Running: What’s The Relationship Between Distance And Pace?
I’m breaking the rules and posting about running instead of skiing. But skiers spend quite a bit of time running, and I’ve developed an interest in ultrarunning, so I thought this might be fun.
I was reading about the Comrades Marathon recently, and was suitably impressed that those runners are stringing together roughly 55 sub-6 minute miles in a row. So I thought it might be fun to look at how distances affect running speeds. Not a new idea, for sure, but fun nonetheless.
I grabbed some records from here and here1. Most are for set distances, but some are records for specific times (distance travelled in 12 hours, 24 hours, etc.). I only used verified records, nothing that was “pending” or noted with an asterisk. Obviously, when you get up above 10,000 meters, many of these races aren’t taking place on tracks, so the course and surface type will play a role. Where possible I noted whether the race was on road or track (IAAF has some 100km records that I can’t quite discern whether they are road or track). The chart is below:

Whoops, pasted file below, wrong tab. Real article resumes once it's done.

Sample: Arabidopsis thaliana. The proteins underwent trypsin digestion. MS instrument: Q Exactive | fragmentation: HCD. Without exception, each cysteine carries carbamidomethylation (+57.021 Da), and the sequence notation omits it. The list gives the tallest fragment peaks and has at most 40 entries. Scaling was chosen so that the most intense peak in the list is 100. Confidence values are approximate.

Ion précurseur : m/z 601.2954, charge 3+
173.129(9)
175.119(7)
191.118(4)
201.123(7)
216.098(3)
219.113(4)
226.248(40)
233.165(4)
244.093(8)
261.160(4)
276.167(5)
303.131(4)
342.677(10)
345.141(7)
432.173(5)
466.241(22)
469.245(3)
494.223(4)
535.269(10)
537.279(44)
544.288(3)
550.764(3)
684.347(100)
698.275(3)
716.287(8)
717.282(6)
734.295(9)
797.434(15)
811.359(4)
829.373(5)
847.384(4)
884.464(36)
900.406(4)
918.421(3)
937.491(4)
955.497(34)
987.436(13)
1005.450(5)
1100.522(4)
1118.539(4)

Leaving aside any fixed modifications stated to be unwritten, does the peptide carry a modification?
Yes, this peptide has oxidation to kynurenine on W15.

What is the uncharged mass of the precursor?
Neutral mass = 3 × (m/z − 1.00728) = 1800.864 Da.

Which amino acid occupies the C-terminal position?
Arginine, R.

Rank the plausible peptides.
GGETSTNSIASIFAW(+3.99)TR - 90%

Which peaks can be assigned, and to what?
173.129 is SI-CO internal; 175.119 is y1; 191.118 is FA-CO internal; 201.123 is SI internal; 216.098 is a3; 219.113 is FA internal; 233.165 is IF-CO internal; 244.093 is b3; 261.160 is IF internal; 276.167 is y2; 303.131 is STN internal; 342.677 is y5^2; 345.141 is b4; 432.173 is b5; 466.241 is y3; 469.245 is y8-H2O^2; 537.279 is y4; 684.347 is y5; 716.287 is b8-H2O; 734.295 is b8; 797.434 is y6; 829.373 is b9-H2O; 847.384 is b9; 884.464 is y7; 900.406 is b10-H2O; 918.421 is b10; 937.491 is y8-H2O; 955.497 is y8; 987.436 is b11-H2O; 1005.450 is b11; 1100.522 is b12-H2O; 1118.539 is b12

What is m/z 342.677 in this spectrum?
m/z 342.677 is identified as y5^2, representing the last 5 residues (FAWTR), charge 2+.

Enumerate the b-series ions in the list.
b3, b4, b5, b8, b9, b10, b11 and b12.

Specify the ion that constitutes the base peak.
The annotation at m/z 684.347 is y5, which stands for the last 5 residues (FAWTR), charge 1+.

Updated: Fixed y axis labels to read “Average Pace” rather than “Average Speed”.
The speeds are recorded in minutes per mile. The distances are in miles, but I’ve plotted them on a log scale, since they vary so much.
Something appears to happen at around 30 miles. Also, just eyeballing the graph, it appears that when you increase the distance travelled by a factor of ~1000, the average speed over that distance decreases by about a factor of 3.5 or 4. However, your body doesn’t really know how far you’ve gone, just how long and how hard. So it might be more relevant to look at the same plot but with the total race time on the x axis:
Since all I’ve changed is the scale, the shape of the plot hasn’t changed, just how we interpret the x axis. Now we can see that the “bend” is happening at around 100 minutes for both men and women. It appears that when the length of effort increases by a factor of 10 you sacrifice a bit less than 1 minute per mile until your total length of effort reaches 100 minutes. Then for each increase in race time by a factor of ten you lose closer to 2-3 minutes per mile.
Before extending this too far, keep in mind that these data represent the very fastest human beings at these distances, so any relationship we find here really only applies to the very limits of human running. What you or I experience may differ dramatically.
Still, I’d say human beings are well adapted to running long distances.
- I wrote this before the 800m men’s record was broken recently. ↩